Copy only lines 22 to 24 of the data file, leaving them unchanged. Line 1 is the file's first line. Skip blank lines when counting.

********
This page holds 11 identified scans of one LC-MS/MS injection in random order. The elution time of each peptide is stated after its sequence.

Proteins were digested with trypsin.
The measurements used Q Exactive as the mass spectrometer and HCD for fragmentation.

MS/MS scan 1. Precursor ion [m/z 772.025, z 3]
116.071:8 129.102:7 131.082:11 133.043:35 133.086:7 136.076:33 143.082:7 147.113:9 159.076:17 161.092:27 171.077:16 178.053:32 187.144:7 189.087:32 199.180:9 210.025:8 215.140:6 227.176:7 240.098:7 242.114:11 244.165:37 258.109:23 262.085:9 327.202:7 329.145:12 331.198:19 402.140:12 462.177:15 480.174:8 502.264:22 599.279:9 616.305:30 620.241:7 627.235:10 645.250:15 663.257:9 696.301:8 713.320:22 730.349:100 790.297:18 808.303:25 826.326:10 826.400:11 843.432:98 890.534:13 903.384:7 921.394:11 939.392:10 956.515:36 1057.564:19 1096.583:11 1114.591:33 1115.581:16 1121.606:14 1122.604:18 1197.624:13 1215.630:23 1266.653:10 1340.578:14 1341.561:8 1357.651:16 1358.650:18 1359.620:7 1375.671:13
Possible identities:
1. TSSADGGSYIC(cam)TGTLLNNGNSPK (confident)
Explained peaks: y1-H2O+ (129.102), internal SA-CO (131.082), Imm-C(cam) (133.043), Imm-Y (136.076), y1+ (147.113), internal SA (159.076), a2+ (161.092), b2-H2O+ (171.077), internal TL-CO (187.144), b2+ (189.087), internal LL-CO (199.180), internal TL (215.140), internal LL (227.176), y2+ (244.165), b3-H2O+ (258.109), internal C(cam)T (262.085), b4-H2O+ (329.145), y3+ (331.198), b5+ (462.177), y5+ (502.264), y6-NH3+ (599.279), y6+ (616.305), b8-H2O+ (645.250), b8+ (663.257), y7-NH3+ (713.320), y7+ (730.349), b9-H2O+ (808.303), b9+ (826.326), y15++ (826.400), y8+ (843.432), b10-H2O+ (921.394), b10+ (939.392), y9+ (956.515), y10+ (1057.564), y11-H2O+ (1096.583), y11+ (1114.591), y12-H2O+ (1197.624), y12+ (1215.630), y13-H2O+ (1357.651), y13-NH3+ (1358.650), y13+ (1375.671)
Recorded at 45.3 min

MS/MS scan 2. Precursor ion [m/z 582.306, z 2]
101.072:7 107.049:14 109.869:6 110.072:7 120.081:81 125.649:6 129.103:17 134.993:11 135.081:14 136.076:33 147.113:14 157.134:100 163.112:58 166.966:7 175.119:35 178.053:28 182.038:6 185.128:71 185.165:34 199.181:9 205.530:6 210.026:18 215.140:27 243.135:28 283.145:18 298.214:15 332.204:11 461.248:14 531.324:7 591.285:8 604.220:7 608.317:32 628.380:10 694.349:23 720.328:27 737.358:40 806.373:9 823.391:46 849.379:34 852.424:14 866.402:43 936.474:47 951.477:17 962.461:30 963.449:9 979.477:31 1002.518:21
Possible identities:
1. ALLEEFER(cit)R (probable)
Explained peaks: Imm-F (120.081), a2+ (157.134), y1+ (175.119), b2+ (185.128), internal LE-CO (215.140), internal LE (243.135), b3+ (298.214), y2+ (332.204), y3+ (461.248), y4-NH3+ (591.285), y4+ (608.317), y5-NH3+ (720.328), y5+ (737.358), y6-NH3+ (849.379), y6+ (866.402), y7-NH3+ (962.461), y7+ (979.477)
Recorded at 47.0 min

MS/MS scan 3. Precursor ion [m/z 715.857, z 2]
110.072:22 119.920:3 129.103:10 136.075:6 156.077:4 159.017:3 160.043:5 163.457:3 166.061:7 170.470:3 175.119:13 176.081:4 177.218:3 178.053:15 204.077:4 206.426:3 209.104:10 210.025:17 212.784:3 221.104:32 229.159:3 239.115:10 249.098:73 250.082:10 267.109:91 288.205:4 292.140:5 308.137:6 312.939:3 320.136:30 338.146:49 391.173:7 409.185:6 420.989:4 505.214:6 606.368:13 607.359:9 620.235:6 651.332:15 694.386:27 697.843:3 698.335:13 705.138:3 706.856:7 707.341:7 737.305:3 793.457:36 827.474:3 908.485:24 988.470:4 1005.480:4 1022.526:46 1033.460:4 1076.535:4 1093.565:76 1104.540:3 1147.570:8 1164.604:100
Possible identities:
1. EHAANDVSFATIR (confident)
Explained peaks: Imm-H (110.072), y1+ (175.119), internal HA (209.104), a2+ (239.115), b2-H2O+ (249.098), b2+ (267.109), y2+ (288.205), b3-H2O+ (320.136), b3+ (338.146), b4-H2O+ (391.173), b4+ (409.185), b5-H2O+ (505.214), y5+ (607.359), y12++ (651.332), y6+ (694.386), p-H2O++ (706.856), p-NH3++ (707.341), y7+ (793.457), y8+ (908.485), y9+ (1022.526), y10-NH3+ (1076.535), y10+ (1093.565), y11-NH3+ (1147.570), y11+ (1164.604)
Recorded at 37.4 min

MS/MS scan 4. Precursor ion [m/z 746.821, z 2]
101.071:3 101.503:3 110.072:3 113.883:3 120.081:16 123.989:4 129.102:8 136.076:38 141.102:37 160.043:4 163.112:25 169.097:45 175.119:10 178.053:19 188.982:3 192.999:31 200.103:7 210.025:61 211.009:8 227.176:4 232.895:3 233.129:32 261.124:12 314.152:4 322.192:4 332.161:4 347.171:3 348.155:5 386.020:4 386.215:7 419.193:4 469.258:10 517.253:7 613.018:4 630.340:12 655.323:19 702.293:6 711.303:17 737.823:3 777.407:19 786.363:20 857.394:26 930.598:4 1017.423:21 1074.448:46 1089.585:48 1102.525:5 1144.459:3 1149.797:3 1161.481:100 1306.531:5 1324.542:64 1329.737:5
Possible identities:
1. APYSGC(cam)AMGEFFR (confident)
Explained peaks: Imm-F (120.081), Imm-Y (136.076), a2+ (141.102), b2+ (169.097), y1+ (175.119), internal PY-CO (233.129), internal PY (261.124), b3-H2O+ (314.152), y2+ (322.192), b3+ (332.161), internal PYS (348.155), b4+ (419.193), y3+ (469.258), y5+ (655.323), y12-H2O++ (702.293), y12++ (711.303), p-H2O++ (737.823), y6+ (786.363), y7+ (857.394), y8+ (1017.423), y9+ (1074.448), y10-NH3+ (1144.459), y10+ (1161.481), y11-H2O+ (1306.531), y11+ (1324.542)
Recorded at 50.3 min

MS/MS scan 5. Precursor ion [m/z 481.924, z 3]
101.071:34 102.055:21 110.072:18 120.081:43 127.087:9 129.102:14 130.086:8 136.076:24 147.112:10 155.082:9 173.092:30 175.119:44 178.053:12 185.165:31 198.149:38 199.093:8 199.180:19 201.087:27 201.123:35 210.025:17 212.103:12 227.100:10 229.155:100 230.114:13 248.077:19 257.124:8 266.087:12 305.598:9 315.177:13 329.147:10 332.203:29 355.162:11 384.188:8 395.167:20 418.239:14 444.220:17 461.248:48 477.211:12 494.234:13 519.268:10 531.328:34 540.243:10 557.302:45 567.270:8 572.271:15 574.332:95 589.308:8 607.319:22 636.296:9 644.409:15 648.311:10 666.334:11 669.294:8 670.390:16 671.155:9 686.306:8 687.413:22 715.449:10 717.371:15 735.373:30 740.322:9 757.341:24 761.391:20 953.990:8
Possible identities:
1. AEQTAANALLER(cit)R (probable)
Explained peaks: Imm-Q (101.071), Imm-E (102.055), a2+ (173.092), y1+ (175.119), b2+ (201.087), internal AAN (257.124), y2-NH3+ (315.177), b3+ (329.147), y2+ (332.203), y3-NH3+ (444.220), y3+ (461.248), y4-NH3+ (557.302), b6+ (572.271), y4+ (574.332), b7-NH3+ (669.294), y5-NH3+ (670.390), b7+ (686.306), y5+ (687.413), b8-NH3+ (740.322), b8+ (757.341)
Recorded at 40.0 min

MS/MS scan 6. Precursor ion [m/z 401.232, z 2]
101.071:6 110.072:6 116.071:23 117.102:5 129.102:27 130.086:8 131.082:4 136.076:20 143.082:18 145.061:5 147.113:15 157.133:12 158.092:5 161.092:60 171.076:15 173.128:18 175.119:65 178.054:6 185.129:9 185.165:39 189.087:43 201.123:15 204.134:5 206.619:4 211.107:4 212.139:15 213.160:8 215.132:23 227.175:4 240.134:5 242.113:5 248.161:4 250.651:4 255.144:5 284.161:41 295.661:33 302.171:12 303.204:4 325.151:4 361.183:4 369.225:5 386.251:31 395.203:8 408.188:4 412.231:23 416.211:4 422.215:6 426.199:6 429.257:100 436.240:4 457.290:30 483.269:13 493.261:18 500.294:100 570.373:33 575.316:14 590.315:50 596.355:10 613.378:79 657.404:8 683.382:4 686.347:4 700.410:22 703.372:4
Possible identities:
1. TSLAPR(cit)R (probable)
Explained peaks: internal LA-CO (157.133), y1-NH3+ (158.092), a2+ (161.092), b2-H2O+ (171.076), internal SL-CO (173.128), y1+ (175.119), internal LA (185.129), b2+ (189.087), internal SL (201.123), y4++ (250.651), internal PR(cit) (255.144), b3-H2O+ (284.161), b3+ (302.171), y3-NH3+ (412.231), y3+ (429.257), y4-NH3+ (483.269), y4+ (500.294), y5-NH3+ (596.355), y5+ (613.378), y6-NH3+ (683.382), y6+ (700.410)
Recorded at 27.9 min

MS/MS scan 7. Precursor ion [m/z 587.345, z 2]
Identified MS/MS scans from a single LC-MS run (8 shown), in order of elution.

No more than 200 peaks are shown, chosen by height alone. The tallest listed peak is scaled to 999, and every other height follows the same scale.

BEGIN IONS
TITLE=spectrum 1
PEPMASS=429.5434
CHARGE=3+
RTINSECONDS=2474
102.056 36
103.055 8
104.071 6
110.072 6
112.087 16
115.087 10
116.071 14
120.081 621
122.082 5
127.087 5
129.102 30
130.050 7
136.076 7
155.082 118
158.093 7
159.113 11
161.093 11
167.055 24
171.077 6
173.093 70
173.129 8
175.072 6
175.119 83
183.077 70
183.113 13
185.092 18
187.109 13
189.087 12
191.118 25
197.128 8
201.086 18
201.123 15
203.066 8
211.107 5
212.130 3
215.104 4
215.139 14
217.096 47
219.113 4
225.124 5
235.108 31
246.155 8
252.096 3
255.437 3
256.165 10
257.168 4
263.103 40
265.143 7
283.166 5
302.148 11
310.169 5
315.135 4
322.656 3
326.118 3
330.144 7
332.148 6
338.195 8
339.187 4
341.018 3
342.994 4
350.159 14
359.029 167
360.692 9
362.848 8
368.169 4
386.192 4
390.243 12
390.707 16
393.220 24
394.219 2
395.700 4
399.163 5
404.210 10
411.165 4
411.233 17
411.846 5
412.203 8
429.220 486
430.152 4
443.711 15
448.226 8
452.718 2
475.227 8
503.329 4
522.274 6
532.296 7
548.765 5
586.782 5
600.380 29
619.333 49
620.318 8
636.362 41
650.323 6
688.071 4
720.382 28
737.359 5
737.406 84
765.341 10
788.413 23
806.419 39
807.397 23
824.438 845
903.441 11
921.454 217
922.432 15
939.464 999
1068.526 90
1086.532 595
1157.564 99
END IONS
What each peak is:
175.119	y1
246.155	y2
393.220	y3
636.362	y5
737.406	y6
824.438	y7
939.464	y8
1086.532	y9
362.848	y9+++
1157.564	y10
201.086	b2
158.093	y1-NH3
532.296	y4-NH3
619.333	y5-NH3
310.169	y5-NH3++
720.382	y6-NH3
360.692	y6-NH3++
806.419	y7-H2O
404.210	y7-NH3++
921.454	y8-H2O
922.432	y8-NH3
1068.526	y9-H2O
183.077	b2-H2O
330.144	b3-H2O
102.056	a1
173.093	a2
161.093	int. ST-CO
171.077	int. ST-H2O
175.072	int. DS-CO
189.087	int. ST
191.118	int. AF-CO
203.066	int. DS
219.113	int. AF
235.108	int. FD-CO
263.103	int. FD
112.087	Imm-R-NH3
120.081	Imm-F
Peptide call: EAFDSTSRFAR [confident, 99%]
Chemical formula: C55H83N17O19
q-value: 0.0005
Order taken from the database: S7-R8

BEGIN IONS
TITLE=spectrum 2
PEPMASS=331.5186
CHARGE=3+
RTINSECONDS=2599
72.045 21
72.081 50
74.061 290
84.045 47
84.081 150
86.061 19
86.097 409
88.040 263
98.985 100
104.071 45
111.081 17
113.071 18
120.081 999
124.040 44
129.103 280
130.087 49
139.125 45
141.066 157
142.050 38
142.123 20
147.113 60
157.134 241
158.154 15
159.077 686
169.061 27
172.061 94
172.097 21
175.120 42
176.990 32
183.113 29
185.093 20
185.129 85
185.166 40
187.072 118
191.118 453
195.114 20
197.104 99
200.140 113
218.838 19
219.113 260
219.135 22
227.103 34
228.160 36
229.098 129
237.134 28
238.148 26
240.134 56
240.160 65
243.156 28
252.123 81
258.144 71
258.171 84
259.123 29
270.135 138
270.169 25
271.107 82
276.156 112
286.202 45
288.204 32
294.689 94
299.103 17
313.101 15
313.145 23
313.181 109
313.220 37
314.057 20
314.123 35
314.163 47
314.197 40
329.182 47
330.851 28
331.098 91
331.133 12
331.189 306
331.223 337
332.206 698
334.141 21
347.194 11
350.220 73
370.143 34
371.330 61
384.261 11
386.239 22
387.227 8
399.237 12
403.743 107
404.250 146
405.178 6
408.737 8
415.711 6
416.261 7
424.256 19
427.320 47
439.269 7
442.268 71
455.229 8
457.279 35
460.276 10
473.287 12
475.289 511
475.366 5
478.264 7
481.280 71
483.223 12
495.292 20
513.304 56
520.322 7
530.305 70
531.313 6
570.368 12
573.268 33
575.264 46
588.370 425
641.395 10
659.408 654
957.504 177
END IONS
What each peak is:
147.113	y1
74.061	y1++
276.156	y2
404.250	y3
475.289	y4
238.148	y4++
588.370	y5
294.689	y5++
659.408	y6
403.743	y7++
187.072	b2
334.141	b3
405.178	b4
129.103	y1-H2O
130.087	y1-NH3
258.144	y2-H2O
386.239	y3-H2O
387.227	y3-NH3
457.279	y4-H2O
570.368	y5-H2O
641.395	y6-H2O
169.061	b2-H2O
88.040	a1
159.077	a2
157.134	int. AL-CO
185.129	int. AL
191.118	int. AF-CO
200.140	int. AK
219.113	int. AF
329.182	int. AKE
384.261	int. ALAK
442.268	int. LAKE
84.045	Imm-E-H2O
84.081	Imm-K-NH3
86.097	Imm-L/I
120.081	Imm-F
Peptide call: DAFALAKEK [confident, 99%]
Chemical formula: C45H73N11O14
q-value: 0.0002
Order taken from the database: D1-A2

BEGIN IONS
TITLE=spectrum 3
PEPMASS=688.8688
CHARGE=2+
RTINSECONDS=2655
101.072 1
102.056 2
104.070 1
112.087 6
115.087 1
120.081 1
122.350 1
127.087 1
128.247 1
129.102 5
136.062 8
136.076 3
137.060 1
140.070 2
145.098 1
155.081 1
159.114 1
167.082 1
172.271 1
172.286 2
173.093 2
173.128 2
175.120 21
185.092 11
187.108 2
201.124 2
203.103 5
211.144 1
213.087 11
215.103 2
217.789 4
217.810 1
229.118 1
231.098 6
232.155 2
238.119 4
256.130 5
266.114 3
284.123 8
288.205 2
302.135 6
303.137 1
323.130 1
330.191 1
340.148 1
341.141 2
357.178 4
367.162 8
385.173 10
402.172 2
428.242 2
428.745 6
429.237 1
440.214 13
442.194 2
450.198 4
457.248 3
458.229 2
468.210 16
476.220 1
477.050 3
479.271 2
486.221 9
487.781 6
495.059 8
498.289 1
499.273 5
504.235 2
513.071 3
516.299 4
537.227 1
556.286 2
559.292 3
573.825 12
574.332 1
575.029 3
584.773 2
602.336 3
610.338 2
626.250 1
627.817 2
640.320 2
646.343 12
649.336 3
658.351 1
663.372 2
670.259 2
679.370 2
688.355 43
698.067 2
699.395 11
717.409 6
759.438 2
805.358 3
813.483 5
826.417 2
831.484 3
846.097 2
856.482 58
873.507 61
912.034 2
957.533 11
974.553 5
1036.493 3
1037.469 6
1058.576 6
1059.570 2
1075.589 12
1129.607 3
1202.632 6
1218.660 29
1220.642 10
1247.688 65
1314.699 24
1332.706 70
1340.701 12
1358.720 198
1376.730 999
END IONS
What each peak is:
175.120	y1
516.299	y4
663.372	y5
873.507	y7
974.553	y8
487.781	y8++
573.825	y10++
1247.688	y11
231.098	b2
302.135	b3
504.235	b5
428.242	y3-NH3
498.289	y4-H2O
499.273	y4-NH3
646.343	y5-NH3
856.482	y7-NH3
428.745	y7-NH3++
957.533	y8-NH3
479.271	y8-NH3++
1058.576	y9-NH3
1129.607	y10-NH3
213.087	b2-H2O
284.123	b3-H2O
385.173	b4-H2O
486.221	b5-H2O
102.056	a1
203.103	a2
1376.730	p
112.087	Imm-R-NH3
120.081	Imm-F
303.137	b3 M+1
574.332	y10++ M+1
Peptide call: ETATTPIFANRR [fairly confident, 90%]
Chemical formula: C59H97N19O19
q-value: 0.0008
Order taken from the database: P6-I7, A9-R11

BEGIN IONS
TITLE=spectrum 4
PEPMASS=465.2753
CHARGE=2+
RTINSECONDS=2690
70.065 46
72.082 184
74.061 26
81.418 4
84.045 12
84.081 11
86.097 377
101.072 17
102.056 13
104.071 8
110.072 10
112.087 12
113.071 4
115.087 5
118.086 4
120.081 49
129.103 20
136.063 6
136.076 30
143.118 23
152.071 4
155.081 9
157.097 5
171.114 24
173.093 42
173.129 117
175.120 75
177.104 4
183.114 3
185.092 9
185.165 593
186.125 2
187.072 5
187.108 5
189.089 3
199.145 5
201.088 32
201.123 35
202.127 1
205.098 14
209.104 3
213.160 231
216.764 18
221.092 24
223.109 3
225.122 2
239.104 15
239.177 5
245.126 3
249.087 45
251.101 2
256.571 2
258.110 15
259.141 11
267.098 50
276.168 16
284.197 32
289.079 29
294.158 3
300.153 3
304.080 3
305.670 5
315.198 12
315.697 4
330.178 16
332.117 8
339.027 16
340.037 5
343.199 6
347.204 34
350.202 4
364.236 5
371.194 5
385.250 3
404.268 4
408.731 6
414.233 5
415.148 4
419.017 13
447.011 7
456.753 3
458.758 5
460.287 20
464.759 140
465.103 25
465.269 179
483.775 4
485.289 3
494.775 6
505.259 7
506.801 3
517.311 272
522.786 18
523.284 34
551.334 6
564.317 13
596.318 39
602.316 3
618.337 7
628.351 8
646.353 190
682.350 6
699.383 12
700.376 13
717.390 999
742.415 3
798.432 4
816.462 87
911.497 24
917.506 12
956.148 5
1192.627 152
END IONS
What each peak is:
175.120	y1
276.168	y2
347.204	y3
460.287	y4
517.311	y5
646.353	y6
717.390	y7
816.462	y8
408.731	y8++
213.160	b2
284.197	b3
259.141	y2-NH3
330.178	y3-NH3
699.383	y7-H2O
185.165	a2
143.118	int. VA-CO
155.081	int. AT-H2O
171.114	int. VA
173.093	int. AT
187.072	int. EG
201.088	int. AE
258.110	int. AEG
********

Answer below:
MS/MS scan 4. Precursor ion [m/z 746.821, z 2]
101.071:3 101.503:3 110.072:3 113.883:3 120.081:16 123.989:4 129.102:8 136.076:38 141.102:37 160.043:4 163.112:25 169.097:45 175.119:10 178.053:19 188.982:3 192.999:31 200.103:7 210.025:61 211.009:8 227.176:4 232.895:3 233.129:32 261.124:12 314.152:4 322.192:4 332.161:4 347.171:3 348.155:5 386.020:4 386.215:7 419.193:4 469.258:10 517.253:7 613.018:4 630.340:12 655.323:19 702.293:6 711.303:17 737.823:3 777.407:19 786.363:20 857.394:26 930.598:4 1017.423:21 1074.448:46 1089.585:48 1102.525:5 1144.459:3 1149.797:3 1161.481:100 1306.531:5 1324.542:64 1329.737:5
Possible identities: